This is the kind of “clean” energy facility that I like to hear about! It has been operating in Michigan for decades, and this is the first I have ever hear of it.
According to the Consumers Energy company:
The massive undertaking of constructing the generating plant began in 1969.
Longtime Ludington locals still refer to the facility as “The Project.” It was the largest pumped storage facility in the world when it was built and took two years to bulldoze the 2.5 miles long, one mile wide, 840-acre reservoir that measures over 100 feet deep and can hold 27 billion gallons of water. When opening for operation in 1972, it was the largest pumped storage facility in the world and remains to be one of the largest hydroelectric power plants in terms of capacity in the United States.
Considered a modern marvel, The American Society of Civil Engineers awarded the project the Outstanding Civil Engineering Achievement in 1973, and it was named one of the top 10 civil engineering projects of the 20th century in Michigan. At the time, the facility cost about $327 million to build, which is roughly $2.7 billion today when calculating for inflation.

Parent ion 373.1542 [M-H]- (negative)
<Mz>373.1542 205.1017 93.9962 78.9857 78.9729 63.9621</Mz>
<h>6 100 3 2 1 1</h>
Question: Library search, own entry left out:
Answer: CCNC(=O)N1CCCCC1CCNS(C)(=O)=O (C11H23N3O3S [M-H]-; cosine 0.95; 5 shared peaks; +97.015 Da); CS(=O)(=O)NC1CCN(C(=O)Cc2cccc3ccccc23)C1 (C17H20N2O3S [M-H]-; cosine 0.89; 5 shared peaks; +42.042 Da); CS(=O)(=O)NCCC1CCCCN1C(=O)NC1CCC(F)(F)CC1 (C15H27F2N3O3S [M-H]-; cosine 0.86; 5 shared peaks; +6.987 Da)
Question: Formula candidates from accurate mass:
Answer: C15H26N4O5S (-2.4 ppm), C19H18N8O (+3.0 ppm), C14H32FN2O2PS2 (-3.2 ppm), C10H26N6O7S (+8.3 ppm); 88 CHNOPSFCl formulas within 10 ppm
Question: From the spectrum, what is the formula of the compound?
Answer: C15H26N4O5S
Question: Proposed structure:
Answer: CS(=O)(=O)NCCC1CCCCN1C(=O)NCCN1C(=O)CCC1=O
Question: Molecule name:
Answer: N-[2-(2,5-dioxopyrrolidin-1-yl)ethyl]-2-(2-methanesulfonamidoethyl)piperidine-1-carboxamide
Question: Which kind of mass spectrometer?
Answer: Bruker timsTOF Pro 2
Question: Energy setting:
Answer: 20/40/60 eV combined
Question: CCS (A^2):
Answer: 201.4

Ludington Pumped Storage is a hydroelectric power plant that uses stored water at elevation to function like a battery. When electricity demand is low, the large reservoir above Lake Michigan is filled with water through six large pipes 28 feet in diameter, called penstocks, each equipped with a reversible pump turbine. It takes about nine hours to move enough water from Lake Michigan to fill the reservoir.
With a 2,292-megawatt capacity, the Ludington Pumped Storage Plant can power a city with a population of approximately 1.4 million people for about eight hours.
The Ludington Pumped Storage Plant can be activated quickly to begin producing power when demand rises.
A large-scale project is taking place to increase the generating capacity of the plant by replacing the original six turbines, increasing the generating capacity of each unit by 50 megawatts for a total increase of 300 megawatts. In addition, the new units reduce the time to fill the reservoir and reduce the frequency of scheduled outages.